Transforming Communities: New Leadership Set to Spread Omaha Municipal Land Bank’s Reach

With a new executive director at the helm and an updated strategic plan, the Omaha Municipal Land Bank sets its sights on spreading awareness of its operations, its reach, and making the most of community assets by fixing up vacant properties and supporting neighborhoods in reaching their full potential.

In Tennessee, Leslie Smith would go to great lengths to ensure her creation, Blight Authority of Memphis, Inc. (BAM), was a success. And now Smith is applying those experiences, tenacity, knack for problem-solving and relationship-building in Omaha and in her role as the executive director of the Omaha Municipal Land Bank. 

Smith recalled how she was tasked with taking BAM from concept to functioning, operational landbank.

“My proudest moment was being able to address both a policy need and the need for affordable housing development by standing up a land deposit program, the first in the state,” she said. “I was also able to capture and operationalize the legislative intent behind why BAM was created. This all depended heavily on building true partnerships with nonprofits and, again, we directly addressed a policy need.”

At BAM, she discovered just how important relationships are to driving change.

“Everyone brings value to developing our community, from elected officials to neighbors, you never know when those relationships will come into play,” Smith explained. “I have experience repairing fraught relationships to get to the ultimate goal and I’m willing to get out there with folks, shoulder to shoulder.”

Leslie Smith, executive director of Omaha Municipal Land Bank at a new home constructed on land acquired by the organization. (Photography by Debra S. Kaplan)
Leslie Smith, executive director of Omaha Municipal Land Bank at a new home constructed on land acquired by the organization. (Photography by Debra S. Kaplan)

In Memphis, there were times when Smith went out to clean up a property. They didn’t have the capital to pay a contractor.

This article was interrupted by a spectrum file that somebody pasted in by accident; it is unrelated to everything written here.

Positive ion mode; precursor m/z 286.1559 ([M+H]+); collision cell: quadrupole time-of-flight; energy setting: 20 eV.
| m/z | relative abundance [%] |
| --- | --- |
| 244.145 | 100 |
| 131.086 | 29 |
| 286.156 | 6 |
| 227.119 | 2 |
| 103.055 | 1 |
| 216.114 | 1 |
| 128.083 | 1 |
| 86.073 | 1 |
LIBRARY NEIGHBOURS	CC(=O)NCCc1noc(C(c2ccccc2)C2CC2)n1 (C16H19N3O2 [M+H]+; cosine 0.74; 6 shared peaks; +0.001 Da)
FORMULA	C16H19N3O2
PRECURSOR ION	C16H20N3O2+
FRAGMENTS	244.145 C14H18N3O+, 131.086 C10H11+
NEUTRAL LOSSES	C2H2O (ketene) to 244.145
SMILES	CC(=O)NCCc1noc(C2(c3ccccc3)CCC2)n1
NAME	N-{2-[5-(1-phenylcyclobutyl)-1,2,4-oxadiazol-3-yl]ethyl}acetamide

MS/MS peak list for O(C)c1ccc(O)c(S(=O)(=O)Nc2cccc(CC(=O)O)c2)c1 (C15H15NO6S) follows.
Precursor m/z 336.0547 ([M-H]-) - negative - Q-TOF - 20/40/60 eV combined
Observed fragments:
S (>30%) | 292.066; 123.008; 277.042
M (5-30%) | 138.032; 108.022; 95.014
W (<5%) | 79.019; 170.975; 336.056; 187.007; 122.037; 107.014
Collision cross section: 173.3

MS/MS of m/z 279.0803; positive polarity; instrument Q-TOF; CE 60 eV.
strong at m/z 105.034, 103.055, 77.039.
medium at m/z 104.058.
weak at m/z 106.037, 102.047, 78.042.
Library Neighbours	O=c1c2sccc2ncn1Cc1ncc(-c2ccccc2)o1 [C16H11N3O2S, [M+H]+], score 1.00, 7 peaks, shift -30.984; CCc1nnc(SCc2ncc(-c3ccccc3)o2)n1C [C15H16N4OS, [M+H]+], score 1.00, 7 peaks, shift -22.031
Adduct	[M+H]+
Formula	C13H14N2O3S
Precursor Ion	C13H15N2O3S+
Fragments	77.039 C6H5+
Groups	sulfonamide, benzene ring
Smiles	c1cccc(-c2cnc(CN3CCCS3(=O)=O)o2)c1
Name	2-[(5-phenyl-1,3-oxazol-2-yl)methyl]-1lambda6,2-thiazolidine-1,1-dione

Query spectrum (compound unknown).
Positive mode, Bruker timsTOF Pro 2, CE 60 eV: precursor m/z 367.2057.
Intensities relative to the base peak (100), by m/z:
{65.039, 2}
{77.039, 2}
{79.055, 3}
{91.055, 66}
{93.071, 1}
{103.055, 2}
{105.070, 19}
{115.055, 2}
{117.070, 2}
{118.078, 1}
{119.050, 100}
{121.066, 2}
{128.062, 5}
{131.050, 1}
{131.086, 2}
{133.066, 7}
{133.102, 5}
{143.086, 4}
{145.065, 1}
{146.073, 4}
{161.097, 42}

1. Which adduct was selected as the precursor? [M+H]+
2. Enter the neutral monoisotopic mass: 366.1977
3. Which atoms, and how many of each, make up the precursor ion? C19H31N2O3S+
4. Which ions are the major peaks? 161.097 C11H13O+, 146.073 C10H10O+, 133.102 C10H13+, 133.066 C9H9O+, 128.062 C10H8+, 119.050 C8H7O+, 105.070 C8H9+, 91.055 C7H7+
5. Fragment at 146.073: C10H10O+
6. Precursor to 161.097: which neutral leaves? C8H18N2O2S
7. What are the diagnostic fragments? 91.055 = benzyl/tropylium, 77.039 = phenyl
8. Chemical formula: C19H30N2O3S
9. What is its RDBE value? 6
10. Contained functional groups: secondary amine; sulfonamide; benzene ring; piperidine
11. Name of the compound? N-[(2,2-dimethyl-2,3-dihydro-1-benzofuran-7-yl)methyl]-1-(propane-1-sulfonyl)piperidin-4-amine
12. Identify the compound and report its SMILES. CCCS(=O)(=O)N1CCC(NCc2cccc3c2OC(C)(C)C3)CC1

“So, I went out and did it myself,” she said. “Working in Southern heat is pretty intense and, after nearly passing out in the process, I was able to show the neighbors that I cared about the community and would do my best to find a solution and address it to the full extent of my ability. I’m truly passionate about this work and will be transparent about our capacity, but will work just as hard to find a solution.”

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That knack for problem-solving drew Smith to community development and land banking in the first place.

“I’ve always loved solving problems where maybe the answer isn’t immediately apparent and it’s something that’s become a bit of a focal point in my career,” she added. 

In fact, Smith said she’s always been drawn to the character Olivia Pope from the television series Scandal.

“She shares this same drive, this knack for finding the right solutions to complex problems,” Smith said. “Those were skills that I discovered pretty quickly I could leverage to help the communities I’ve been privileged to serve. I have a distinct passion for addressing challenges through innovative solutions, regarding the community-led economic development industry.”

Land banking, she continued, goes against the world of “profitable real estate development,” adding another level of challenge for Smith to solve.